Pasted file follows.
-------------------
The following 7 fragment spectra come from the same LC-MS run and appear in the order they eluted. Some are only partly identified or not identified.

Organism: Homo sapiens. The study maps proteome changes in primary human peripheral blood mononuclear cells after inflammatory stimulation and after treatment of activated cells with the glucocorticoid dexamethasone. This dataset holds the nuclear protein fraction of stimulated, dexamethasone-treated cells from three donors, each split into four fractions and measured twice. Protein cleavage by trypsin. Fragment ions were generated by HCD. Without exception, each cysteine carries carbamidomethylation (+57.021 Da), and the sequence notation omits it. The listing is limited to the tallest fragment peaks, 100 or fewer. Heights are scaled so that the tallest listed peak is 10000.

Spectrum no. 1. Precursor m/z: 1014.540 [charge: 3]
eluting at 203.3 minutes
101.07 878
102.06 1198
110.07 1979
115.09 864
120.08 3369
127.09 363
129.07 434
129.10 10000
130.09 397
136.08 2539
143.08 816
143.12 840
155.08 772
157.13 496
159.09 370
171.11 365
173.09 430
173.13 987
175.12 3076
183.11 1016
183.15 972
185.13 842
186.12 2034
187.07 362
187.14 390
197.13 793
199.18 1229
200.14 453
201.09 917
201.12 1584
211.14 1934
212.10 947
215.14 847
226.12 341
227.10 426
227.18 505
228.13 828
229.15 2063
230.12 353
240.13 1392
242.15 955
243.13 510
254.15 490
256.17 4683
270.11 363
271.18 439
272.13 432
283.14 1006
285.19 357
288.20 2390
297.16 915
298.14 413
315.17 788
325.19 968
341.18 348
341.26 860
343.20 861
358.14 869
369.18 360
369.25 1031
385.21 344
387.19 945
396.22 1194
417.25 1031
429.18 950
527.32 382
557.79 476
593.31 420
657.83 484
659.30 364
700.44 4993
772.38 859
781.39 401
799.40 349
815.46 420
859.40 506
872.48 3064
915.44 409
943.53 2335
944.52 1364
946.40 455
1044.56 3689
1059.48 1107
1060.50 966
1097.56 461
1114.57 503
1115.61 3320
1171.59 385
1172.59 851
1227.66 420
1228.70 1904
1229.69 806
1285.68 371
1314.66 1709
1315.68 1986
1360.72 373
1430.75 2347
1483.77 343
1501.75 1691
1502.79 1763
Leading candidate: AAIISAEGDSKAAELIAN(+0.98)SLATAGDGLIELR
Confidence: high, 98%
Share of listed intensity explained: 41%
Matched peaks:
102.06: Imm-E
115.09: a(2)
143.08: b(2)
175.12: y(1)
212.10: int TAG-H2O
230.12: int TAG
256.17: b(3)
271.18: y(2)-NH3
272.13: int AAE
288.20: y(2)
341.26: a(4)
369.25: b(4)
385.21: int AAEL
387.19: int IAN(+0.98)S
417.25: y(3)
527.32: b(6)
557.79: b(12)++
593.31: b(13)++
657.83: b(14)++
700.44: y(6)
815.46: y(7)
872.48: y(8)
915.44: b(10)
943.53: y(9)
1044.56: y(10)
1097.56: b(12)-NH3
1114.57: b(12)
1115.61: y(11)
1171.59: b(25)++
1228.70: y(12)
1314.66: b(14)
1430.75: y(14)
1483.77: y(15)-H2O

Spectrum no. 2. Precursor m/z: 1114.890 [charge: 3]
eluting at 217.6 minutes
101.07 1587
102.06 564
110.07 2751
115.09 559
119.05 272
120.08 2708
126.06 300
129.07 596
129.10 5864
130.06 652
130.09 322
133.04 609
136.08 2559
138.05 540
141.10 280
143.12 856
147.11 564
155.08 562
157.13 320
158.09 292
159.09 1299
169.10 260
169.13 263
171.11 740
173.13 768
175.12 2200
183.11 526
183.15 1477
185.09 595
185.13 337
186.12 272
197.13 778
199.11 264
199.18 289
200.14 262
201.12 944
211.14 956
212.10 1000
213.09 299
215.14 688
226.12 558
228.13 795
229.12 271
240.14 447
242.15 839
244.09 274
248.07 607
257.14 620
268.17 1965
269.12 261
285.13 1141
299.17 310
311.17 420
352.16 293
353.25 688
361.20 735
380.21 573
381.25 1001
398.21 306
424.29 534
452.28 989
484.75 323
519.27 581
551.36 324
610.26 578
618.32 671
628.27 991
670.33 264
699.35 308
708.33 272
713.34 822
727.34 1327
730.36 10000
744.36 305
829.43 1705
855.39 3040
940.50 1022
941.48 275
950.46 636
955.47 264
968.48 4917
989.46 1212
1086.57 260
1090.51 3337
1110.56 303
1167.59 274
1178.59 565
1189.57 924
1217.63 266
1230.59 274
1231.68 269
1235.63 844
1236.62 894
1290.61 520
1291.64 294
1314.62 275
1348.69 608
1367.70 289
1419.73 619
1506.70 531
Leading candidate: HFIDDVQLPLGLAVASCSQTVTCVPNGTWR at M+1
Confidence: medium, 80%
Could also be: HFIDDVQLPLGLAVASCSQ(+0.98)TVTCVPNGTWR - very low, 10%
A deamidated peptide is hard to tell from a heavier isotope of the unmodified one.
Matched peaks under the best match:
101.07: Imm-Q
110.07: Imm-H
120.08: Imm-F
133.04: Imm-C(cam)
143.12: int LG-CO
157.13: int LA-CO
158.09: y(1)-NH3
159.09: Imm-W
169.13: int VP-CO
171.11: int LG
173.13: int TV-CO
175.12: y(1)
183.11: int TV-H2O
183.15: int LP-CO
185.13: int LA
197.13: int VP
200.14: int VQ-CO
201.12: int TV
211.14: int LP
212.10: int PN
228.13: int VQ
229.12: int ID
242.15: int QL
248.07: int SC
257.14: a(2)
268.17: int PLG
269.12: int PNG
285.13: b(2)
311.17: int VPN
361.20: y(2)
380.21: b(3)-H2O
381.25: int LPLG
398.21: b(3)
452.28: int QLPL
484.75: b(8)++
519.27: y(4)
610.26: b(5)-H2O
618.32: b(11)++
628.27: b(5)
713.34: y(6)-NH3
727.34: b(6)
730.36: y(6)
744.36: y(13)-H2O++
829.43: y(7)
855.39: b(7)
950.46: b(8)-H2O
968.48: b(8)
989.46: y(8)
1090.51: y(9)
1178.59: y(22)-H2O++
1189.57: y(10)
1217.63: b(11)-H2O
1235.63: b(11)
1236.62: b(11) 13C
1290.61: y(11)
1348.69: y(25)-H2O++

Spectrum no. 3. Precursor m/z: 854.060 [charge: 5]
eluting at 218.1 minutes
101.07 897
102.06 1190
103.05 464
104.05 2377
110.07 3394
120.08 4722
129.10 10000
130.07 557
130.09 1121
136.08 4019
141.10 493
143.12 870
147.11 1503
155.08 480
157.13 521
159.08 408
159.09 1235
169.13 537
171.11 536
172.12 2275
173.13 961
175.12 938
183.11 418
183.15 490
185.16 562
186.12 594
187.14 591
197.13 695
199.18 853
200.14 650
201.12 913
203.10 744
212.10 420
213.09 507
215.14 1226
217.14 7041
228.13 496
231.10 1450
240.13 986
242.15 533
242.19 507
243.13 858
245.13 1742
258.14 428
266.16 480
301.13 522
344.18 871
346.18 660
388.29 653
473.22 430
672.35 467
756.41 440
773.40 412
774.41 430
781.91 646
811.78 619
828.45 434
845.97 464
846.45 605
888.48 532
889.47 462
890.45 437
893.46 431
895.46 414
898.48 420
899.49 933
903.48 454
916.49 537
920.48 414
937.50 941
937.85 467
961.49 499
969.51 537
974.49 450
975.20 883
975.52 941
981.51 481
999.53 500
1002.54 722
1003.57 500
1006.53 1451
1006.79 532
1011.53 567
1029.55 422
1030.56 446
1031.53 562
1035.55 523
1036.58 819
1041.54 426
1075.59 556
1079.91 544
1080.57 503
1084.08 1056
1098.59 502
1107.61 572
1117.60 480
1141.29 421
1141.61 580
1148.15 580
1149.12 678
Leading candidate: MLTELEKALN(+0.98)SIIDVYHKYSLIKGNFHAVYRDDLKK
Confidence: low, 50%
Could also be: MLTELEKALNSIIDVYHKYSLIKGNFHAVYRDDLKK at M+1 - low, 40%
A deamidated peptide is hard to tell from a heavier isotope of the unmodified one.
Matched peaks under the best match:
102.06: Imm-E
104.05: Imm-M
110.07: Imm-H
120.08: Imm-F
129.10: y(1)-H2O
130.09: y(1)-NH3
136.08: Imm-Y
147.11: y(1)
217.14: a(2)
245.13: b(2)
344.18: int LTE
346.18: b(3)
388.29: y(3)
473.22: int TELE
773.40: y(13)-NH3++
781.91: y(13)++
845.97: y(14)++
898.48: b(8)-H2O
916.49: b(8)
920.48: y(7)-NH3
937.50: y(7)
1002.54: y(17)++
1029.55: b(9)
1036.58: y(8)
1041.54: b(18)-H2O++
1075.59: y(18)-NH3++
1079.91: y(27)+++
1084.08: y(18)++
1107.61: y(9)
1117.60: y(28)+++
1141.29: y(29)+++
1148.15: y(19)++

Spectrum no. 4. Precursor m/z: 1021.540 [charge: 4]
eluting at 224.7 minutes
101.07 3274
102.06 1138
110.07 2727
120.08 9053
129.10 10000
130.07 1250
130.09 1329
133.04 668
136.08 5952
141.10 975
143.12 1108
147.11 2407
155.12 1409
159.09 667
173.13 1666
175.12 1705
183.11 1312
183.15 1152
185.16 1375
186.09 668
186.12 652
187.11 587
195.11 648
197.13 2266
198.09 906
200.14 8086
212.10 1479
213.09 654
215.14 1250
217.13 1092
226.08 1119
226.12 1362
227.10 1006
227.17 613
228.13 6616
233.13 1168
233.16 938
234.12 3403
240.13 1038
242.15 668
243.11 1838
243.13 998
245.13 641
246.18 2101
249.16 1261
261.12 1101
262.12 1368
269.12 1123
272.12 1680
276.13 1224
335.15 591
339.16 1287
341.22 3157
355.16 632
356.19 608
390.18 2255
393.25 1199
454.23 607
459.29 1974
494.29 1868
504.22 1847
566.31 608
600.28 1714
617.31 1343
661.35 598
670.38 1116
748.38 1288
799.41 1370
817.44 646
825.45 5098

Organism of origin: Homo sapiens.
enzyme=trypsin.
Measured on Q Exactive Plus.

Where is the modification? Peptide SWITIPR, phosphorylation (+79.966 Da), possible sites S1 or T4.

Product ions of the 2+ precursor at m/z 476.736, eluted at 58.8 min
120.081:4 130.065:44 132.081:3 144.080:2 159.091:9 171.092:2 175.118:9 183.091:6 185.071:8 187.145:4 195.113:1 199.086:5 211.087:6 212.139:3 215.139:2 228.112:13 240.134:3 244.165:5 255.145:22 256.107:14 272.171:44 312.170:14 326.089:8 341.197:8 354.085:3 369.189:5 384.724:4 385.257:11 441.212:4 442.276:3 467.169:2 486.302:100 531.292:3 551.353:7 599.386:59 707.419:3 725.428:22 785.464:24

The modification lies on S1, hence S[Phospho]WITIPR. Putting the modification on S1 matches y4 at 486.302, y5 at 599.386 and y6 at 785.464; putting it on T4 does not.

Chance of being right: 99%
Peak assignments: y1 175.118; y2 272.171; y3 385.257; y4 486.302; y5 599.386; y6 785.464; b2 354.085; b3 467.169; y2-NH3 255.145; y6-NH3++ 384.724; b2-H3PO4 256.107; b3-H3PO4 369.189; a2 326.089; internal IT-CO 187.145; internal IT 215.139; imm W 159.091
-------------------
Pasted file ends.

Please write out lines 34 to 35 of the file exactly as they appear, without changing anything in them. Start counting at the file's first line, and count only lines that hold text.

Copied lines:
201.12 1584
211.14 1934